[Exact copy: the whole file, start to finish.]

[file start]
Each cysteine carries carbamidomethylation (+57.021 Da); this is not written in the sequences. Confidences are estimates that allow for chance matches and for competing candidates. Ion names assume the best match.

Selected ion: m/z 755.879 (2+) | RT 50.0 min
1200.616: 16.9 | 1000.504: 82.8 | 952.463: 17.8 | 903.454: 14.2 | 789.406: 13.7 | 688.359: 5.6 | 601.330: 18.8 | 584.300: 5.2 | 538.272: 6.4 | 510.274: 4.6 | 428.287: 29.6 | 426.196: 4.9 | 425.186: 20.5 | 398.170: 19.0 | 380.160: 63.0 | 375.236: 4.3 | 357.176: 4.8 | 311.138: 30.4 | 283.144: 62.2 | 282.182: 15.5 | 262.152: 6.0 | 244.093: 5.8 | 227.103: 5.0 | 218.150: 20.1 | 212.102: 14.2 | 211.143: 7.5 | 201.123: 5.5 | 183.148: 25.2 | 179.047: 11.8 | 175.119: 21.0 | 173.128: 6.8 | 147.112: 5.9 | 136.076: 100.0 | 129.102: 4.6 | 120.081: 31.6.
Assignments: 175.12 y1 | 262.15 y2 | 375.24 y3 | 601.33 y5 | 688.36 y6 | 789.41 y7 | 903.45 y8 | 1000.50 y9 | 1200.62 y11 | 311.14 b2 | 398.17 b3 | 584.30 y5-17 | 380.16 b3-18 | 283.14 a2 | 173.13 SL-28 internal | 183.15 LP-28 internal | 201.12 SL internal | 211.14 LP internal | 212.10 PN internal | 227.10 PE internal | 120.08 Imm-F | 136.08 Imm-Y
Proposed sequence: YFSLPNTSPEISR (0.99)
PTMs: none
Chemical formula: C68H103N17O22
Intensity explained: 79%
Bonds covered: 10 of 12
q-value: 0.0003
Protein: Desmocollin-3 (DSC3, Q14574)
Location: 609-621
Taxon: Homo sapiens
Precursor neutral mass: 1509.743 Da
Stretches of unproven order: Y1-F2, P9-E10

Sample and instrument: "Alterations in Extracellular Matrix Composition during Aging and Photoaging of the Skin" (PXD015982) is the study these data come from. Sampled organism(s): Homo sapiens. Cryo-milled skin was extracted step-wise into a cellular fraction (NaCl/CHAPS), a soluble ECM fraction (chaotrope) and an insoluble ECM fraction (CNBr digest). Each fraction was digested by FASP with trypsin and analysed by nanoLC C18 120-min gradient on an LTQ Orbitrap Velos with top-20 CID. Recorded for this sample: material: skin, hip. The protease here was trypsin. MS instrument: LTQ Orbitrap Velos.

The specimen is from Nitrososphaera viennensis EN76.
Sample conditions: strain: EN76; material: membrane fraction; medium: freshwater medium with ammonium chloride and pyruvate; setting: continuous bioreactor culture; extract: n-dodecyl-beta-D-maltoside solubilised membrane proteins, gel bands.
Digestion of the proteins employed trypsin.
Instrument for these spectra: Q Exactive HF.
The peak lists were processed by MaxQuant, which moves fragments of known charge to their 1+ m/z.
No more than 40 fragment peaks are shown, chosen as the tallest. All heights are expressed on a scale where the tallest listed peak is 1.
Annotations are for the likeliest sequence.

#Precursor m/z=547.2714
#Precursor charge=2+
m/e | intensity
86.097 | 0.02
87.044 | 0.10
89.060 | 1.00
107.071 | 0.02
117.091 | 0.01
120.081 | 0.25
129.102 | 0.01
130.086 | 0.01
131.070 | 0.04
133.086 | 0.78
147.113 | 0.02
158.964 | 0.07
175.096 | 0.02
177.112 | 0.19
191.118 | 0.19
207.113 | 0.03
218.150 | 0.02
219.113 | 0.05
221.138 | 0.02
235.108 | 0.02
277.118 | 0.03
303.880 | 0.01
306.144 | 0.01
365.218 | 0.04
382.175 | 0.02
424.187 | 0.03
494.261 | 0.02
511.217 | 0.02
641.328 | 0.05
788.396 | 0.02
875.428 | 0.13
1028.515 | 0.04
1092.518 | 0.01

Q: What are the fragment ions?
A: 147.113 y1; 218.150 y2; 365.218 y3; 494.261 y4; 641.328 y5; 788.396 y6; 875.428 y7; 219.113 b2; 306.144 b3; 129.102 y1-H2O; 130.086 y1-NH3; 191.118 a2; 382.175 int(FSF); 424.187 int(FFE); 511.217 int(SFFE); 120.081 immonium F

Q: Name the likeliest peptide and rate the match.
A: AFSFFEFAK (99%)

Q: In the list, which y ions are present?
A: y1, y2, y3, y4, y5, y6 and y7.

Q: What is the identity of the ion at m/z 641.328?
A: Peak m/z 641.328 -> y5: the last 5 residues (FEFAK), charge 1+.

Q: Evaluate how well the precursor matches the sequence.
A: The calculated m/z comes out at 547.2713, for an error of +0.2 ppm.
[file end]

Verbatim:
Each cysteine carries carbamidomethylation (+57.021 Da); this is not written in the sequences. Confidences are estimates that allow for chance matches and for competing candidates. Ion names assume the best match.

Selected ion: m/z 755.879 (2+) | RT 50.0 min
1200.616: 16.9 | 1000.504: 82.8 | 952.463: 17.8 | 903.454: 14.2 | 789.406: 13.7 | 688.359: 5.6 | 601.330: 18.8 | 584.300: 5.2 | 538.272: 6.4 | 510.274: 4.6 | 428.287: 29.6 | 426.196: 4.9 | 425.186: 20.5 | 398.170: 19.0 | 380.160: 63.0 | 375.236: 4.3 | 357.176: 4.8 | 311.138: 30.4 | 283.144: 62.2 | 282.182: 15.5 | 262.152: 6.0 | 244.093: 5.8 | 227.103: 5.0 | 218.150: 20.1 | 212.102: 14.2 | 211.143: 7.5 | 201.123: 5.5 | 183.148: 25.2 | 179.047: 11.8 | 175.119: 21.0 | 173.128: 6.8 | 147.112: 5.9 | 136.076: 100.0 | 129.102: 4.6 | 120.081: 31.6.
Assignments: 175.12 y1 | 262.15 y2 | 375.24 y3 | 601.33 y5 | 688.36 y6 | 789.41 y7 | 903.45 y8 | 1000.50 y9 | 1200.62 y11 | 311.14 b2 | 398.17 b3 | 584.30 y5-17 | 380.16 b3-18 | 283.14 a2 | 173.13 SL-28 internal | 183.15 LP-28 internal | 201.12 SL internal | 211.14 LP internal | 212.10 PN internal | 227.10 PE internal | 120.08 Imm-F | 136.08 Imm-Y
Proposed sequence: YFSLPNTSPEISR (0.99)
PTMs: none
Chemical formula: C68H103N17O22
Intensity explained: 79%
Bonds covered: 10 of 12
q-value: 0.0003
Protein: Desmocollin-3 (DSC3, Q14574)
Location: 609-621
Taxon: Homo sapiens
Precursor neutral mass: 1509.743 Da
Stretches of unproven order: Y1-F2, P9-E10

Sample and instrument: "Alterations in Extracellular Matrix Composition during Aging and Photoaging of the Skin" (PXD015982) is the study these data come from. Sampled organism(s): Homo sapiens. Cryo-milled skin was extracted step-wise into a cellular fraction (NaCl/CHAPS), a soluble ECM fraction (chaotrope) and an insoluble ECM fraction (CNBr digest). Each fraction was digested by FASP with trypsin and analysed by nanoLC C18 120-min gradient on an LTQ Orbitrap Velos with top-20 CID. Recorded for this sample: material: skin, hip. The protease here was trypsin. MS instrument: LTQ Orbitrap Velos.

The specimen is from Nitrososphaera viennensis EN76.
Sample conditions: strain: EN76; material: membrane fraction; medium: freshwater medium with ammonium chloride and pyruvate; setting: continuous bioreactor culture; extract: n-dodecyl-beta-D-maltoside solubilised membrane proteins, gel bands.
Digestion of the proteins employed trypsin.
Instrument for these spectra: Q Exactive HF.
The peak lists were processed by MaxQuant, which moves fragments of known charge to their 1+ m/z.
No more than 40 fragment peaks are shown, chosen as the tallest. All heights are expressed on a scale where the tallest listed peak is 1.
Annotations are for the likeliest sequence.

#Precursor m/z=547.2714
#Precursor charge=2+
m/e | intensity
86.097 | 0.02
87.044 | 0.10
89.060 | 1.00
107.071 | 0.02
117.091 | 0.01
120.081 | 0.25
129.102 | 0.01
130.086 | 0.01
131.070 | 0.04
133.086 | 0.78
147.113 | 0.02
158.964 | 0.07
175.096 | 0.02
177.112 | 0.19
191.118 | 0.19
207.113 | 0.03
218.150 | 0.02
219.113 | 0.05
221.138 | 0.02
235.108 | 0.02
277.118 | 0.03
303.880 | 0.01
306.144 | 0.01
365.218 | 0.04
382.175 | 0.02
424.187 | 0.03
494.261 | 0.02
511.217 | 0.02
641.328 | 0.05
788.396 | 0.02
875.428 | 0.13
1028.515 | 0.04
1092.518 | 0.01

Q: What are the fragment ions?
A: 147.113 y1; 218.150 y2; 365.218 y3; 494.261 y4; 641.328 y5; 788.396 y6; 875.428 y7; 219.113 b2; 306.144 b3; 129.102 y1-H2O; 130.086 y1-NH3; 191.118 a2; 382.175 int(FSF); 424.187 int(FFE); 511.217 int(SFFE); 120.081 immonium F

Q: Name the likeliest peptide and rate the match.
A: AFSFFEFAK (99%)

Q: In the list, which y ions are present?
A: y1, y2, y3, y4, y5, y6 and y7.

Q: What is the identity of the ion at m/z 641.328?
A: Peak m/z 641.328 -> y5: the last 5 residues (FEFAK), charge 1+.

Q: Evaluate how well the precursor matches the sequence.
A: The calculated m/z comes out at 547.2713, for an error of +0.2 ppm.